The writer’s goal is to draw the reader into the scene and evoke a response. We experience the world through our senses. The language of the senses will transform the experience from abstract to concrete. Five basic senses immerse your reader into the scene: smell, taste, hearing, touch, and sight. The writer has to decide which of these senses will fit the context, whether one or in combination.
The sense of smell is strong and triggers an image for the reader. When writing, consider how a certain smell might prompt an emotion, or response. For example, one reader might remember the smell of a fresh apple pie cooling from the oven, the cinnamon or the apples.
Another reader remembers the taste of the apple pie on their tongue. A reader may not like the taste of a particular food you present in your scene. However, you have activated a response and have drawn them into the scene.
The sense of hearing can tug one back to a memory. Humans tend to filter out most sounds around them and focus on the ones important to them. Experts call these extraneous sounds, white noise. For example: describing a heavy sigh can reveal much larger issues happening in the scene. A powerful tool, hearing immerses the reader into your story, whether or not the character ignores the sound.
Touch is one sense all humans crave and learn as they move through their world. They discover early on the sensations of skin to skin interactions of being held, then skin on objects through the feel of hot or cold. For instance, to touch a wound can trigger pain and deep emotion.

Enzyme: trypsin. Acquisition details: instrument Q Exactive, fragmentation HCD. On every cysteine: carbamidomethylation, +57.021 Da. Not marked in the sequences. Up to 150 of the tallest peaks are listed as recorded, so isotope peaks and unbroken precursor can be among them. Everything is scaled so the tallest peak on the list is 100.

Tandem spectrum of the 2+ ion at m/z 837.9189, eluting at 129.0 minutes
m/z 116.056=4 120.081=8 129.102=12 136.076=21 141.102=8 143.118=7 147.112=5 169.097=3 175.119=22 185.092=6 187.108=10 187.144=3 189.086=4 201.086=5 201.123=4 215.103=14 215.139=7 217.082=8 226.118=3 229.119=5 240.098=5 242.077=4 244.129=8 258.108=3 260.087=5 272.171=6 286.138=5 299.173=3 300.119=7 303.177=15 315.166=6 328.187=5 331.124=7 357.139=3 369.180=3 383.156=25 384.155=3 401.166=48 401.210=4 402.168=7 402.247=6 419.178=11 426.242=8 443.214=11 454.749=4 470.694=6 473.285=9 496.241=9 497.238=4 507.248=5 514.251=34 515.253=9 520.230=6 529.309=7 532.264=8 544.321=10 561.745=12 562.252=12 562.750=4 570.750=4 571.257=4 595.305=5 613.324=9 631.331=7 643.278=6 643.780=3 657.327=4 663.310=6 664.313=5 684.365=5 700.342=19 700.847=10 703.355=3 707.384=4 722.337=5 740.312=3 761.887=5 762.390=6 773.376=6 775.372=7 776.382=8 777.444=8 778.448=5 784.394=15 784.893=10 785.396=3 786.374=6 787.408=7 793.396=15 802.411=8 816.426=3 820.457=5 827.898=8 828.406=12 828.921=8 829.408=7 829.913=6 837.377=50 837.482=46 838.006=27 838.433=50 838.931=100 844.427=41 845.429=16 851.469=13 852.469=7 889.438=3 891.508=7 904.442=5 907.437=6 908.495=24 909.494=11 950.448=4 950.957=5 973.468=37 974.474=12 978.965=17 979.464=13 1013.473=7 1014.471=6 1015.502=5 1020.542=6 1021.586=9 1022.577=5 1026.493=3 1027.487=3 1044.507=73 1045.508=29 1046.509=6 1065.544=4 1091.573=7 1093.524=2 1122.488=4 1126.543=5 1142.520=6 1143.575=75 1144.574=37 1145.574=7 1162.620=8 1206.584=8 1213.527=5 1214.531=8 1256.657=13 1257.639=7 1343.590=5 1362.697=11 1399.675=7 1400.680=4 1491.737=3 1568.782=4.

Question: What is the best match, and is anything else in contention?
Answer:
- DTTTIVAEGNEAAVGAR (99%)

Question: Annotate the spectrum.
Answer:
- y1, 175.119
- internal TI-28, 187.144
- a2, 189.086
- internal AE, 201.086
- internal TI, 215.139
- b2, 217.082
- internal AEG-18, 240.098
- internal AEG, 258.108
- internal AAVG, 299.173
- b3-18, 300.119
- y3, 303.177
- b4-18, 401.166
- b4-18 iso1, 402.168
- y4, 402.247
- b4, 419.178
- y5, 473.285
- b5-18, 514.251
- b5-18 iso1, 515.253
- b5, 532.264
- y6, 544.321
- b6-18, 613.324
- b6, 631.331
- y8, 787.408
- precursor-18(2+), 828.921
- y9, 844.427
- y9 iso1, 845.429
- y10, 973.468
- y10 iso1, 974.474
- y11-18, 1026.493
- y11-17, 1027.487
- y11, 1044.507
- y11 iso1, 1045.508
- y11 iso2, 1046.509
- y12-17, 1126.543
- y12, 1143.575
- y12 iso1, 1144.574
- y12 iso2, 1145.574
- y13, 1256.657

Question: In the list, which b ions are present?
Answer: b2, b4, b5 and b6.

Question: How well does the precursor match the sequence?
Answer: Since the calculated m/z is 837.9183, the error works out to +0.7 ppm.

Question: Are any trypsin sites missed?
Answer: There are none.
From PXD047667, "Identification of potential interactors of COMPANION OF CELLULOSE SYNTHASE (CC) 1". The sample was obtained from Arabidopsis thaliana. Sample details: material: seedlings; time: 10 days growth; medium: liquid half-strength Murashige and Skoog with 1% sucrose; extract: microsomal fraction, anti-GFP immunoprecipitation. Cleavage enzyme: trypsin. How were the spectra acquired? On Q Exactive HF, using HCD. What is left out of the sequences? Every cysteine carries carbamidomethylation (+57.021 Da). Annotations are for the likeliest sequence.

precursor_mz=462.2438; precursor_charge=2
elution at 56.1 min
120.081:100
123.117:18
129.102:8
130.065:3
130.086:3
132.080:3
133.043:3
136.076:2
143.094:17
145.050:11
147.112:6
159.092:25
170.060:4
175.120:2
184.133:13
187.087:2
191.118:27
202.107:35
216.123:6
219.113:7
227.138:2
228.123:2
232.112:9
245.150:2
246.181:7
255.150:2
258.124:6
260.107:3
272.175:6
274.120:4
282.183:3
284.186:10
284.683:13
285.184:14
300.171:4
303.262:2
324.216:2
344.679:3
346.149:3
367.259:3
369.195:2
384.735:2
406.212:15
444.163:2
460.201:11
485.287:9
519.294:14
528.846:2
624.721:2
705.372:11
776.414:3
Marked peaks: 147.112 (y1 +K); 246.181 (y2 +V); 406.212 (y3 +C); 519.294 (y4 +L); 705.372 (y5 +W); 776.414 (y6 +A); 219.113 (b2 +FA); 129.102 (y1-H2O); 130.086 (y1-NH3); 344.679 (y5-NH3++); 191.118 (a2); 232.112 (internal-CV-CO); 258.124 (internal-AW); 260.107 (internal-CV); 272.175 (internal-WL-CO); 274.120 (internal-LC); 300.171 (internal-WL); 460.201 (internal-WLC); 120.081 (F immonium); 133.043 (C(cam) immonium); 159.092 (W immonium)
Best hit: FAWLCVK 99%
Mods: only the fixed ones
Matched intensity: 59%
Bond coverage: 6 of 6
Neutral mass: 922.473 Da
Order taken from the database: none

The sense of sight provides detail descriptions to enlighten humans and enable them to understand their surrounding world. A writer can use sight to immerse the reader into the scene and clarify the image. It is the most used tool in description.
Using all the senses in your writing brings deeper immersion. The sight of a bloom just opened reveals its beauty. The touch of the petals reminds you of its silky texture. Hear the buzz of the bee nearby? The sweet fragrance lingers on your tongue like sweet honeysuckle. This described experience makes use of all the basic senses mentioned above, a technique to be practiced by every writer. Take notes on how other writers use sensory details to provoke a response.
Look at your own work and examine how the use of a detail creates a gateway for the reader entering and responding to the scene, in other words, to hook your reader.